Patty Cisneros Prevo (she/her/ella) is a proud disabled Latina and picture book writer. In 2015, as a parent and 4th grade teacher, she saw a huge gap in children’s literature when it came to diversity. There were few characters of color in the pictures books she read to her children and her Black and Brown students. And there were even fewer disabled characters. With her connections to the disabled community and adaptive sports, she decided to bring those disabled characters to the forefront. In 2019, Patty received the Lee & Low Books New Voices Award Honor for Tenacious: Fifteen Adventures Alongside Disabled Athletes. Tenacious highlights 15 disabled individuals and their major life and athletic accomplishments.
Patty Cisneros Prevo is represented by Ana Crespo with East West Literary Agency.
Photo credit- Wild Root Photography
As a life-long learner and advocate, Patty has always centered her work around diversity, equity, and inclusion (DEI) and social justice. Professionally, she got her start with Wisconsin Athletics as the Assistant Director of Inclusion & Engagement, where she assisted in the development and execution of their DEI Strategic Plan. In her role as the Student Life Manager of Diversity & Inclusion for the Wisconsin School of Business, Cisneros Prevo led all DEI initiatives in the Undergraduate Program. And now in her new role as UW-Health’s Program Manager of Diversity, Equity & Inclusion, she leads DEI efforts and serves as the DEI business partner to the UW-Madison School of Medicine and Public Health Department of Medicine and the Carbone Cancer Center.
As a disabled athlete, Patty states that she engaged and perpetuated ableist language and culture. The activist Talila “TL” Lewis defines ableism as “a system of assigning value to people’s bodies and minds based on societally constructed ideas of normalcy, productivity, desirability, intelligence, excellence, and fitness.” Simply put, ableism is a system of oppression that discriminates or is prejudiced against disabled people. One of the most common and harmful tropes of ableist culture is the “supercrip” trope. Disabled people are portrayed as somehow “overcoming” or “fixing” their disability through some superhuman effort or other ability, and not because they are driven, passionate, and tenacious people. Patty is constantly challenged to recognize her own internalized ableism and learn how to become a better disability advocate.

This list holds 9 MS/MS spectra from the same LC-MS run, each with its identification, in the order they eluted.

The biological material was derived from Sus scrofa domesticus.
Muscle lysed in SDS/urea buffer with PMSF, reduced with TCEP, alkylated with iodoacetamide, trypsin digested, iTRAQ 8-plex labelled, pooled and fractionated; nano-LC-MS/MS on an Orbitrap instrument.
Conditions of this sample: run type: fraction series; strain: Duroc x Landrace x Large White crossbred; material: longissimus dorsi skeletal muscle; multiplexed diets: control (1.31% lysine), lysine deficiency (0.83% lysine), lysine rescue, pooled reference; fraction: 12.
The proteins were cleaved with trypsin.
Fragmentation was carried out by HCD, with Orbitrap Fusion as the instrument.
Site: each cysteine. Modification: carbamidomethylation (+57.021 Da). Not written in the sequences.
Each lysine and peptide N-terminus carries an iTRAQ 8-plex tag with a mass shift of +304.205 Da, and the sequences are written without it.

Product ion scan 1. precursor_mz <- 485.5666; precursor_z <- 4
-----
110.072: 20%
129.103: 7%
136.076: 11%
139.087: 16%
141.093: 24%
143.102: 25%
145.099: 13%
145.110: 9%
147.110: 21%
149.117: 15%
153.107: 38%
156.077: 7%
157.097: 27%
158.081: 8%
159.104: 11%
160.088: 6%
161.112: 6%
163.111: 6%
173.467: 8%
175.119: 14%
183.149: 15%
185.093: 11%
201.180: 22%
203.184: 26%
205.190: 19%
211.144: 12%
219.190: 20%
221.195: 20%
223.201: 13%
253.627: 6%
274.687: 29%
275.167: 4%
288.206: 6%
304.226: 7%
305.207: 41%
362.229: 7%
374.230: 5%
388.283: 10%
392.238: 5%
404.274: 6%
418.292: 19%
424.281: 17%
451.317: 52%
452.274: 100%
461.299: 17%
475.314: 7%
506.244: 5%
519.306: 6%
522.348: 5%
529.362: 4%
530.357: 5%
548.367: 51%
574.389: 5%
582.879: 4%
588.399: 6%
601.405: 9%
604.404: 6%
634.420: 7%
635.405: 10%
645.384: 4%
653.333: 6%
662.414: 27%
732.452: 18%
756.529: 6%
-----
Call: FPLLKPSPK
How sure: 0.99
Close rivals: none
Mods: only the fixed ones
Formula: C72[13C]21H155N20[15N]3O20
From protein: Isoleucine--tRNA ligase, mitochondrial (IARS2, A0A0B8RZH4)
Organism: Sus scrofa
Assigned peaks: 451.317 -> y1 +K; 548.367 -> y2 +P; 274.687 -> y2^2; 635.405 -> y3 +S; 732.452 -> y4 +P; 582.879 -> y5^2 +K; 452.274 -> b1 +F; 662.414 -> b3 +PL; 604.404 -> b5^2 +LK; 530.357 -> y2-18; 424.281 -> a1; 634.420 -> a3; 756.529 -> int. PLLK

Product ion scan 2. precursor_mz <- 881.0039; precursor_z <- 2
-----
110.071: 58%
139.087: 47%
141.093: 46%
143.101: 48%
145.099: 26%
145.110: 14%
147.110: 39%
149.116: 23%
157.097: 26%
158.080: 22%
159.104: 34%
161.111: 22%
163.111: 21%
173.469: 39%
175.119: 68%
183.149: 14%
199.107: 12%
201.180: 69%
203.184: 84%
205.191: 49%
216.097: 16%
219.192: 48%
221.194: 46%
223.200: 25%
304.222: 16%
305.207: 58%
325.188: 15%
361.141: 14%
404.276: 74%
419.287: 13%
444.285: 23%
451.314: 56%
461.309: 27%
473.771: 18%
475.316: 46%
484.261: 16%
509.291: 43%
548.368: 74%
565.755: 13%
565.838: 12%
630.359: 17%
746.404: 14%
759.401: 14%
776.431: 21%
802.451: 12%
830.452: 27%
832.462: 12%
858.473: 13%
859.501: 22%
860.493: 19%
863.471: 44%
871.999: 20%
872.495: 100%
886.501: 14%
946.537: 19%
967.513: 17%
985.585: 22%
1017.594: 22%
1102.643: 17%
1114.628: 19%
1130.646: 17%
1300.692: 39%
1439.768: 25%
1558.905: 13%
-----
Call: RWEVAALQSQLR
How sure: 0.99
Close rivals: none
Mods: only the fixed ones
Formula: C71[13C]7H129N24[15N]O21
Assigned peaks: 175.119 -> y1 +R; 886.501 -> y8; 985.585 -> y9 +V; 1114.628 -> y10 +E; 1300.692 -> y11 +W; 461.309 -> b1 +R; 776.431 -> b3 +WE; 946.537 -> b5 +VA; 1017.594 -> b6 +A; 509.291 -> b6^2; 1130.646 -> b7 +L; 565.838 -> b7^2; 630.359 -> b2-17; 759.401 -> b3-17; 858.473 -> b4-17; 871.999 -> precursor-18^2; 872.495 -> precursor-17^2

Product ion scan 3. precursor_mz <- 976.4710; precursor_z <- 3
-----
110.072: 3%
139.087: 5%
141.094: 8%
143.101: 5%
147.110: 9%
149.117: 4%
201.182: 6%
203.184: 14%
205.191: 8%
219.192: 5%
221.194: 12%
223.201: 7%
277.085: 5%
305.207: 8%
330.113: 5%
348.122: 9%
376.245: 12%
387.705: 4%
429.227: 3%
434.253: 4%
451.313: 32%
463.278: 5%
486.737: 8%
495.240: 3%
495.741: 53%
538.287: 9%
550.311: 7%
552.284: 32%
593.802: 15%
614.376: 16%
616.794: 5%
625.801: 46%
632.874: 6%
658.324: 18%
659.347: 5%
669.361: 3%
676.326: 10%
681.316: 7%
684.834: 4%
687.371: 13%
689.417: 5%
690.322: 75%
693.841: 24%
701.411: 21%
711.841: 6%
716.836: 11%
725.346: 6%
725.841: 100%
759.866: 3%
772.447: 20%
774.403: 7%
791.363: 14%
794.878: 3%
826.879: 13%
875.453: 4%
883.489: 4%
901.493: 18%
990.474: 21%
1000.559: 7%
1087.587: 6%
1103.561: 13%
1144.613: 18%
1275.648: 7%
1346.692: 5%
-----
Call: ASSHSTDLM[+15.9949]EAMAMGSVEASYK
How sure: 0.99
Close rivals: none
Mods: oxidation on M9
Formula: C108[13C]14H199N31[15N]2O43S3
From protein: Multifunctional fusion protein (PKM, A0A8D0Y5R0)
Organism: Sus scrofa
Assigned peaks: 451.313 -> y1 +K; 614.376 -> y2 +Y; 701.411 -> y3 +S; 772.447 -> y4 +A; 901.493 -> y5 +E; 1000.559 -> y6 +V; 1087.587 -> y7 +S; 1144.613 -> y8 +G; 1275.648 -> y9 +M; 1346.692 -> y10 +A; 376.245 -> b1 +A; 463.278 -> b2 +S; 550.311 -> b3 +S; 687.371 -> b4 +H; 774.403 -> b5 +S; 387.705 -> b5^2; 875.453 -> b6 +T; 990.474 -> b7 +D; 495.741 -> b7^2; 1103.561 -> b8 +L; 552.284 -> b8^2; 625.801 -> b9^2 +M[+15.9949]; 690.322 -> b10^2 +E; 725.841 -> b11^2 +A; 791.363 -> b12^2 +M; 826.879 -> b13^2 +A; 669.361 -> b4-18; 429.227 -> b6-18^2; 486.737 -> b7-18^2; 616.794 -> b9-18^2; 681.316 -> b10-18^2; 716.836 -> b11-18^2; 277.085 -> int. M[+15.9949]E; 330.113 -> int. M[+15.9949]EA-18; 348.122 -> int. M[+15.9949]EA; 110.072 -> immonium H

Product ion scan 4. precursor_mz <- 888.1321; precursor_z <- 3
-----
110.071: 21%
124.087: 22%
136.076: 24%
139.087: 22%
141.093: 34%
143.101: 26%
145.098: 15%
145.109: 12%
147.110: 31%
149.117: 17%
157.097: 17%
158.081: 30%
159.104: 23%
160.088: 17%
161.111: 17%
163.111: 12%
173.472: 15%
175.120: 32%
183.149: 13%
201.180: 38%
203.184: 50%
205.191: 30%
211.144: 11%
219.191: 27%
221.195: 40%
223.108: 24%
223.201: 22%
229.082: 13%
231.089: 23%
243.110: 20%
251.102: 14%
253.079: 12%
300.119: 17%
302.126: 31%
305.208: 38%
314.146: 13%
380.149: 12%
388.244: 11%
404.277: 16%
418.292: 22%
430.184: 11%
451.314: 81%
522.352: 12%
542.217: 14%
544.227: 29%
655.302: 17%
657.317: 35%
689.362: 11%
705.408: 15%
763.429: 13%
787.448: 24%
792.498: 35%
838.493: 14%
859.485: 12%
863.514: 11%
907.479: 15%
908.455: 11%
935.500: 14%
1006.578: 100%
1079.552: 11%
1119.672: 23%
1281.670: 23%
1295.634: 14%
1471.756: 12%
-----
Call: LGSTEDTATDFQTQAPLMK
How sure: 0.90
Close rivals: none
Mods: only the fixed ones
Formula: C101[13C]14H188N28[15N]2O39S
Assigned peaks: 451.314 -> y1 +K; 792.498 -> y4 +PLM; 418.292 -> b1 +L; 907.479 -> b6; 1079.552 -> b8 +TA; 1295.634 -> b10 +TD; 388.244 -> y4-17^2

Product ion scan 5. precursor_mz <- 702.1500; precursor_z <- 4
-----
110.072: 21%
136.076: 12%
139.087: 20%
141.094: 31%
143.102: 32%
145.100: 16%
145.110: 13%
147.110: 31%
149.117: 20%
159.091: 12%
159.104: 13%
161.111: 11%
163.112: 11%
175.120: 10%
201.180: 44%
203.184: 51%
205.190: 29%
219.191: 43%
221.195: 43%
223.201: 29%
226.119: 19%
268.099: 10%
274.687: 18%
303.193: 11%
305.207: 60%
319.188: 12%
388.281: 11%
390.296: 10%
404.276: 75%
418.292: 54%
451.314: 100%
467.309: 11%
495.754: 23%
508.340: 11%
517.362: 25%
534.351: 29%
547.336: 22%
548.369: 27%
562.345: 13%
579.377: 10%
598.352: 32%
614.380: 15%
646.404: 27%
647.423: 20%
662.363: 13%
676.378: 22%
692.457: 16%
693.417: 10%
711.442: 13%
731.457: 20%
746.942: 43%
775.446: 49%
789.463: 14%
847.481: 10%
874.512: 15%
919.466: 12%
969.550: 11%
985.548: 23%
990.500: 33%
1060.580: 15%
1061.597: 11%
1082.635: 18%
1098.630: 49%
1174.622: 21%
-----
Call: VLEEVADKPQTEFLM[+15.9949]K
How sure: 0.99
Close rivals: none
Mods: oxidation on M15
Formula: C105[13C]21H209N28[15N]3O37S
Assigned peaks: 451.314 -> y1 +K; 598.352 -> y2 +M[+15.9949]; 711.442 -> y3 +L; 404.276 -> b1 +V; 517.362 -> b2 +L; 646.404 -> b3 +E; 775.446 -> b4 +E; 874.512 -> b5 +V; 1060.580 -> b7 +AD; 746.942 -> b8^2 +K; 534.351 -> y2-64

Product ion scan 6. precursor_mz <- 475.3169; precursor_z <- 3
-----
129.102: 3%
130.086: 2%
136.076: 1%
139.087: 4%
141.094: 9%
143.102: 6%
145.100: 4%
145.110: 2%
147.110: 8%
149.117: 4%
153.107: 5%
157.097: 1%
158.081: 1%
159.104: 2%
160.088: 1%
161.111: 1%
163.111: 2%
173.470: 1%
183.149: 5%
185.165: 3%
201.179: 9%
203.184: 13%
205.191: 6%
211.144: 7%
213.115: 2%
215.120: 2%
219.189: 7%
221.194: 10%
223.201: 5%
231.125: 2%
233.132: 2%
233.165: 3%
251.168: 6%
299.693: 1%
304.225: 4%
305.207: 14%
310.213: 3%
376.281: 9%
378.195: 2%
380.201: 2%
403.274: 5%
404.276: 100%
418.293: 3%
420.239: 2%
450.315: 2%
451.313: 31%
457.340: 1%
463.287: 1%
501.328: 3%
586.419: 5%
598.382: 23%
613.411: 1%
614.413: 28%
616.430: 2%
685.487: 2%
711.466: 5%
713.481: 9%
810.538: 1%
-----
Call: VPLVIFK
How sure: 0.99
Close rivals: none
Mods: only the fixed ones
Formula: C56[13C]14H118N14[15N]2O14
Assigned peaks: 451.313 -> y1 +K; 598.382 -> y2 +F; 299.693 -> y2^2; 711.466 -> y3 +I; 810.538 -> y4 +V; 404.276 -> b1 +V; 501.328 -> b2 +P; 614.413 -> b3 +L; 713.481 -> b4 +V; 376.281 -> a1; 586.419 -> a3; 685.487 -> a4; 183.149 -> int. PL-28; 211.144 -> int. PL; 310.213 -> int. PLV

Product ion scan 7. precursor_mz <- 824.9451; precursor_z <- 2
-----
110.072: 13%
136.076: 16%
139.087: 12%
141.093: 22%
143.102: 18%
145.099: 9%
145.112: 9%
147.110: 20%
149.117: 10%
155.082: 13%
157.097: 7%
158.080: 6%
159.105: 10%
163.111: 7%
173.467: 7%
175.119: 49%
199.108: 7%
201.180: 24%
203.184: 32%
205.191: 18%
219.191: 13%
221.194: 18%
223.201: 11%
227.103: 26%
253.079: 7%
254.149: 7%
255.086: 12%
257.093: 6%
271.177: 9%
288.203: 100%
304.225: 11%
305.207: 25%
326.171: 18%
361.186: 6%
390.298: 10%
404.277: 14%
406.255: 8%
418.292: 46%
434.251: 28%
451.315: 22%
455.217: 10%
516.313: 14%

Patty discovered the National Wheelchair Basketball Association (NWBA) and was introduced to the sport of wheelchair basketball in the fall of 1998. She went on to play with multiple teams, including Team USA for 10 years. During her U.S. tenure, she competed at three Paralympic Games, won back-to-back gold medals, and captained the 2008 Paralympic gold medal team. Patty also won five NWBA Championships, including two as head coach. Patty became the first female head coach of a collegiate wheelchair basketball team with the University of Illinois, winning the national championship that same year.
Photo credit: Tillie Vuksich Photography
Family is Patty's #1 core value. She is the 4th of 10 children of Maria and Jesus Cisneros. Her large Mexican, Catholic family has always been her foundational support.
Now, Patty has her own little family. She has been married to partner Tony for 11 years and counting! Together, they have two wonderful kids- Elliana (11) and Elliot (8)- and a rambunctious pup named Canela (4). The Cisneros Prevo family can be found eating at the local Olive Garden, enjoying a good drag show, or just lounging at home playing games and watching movies.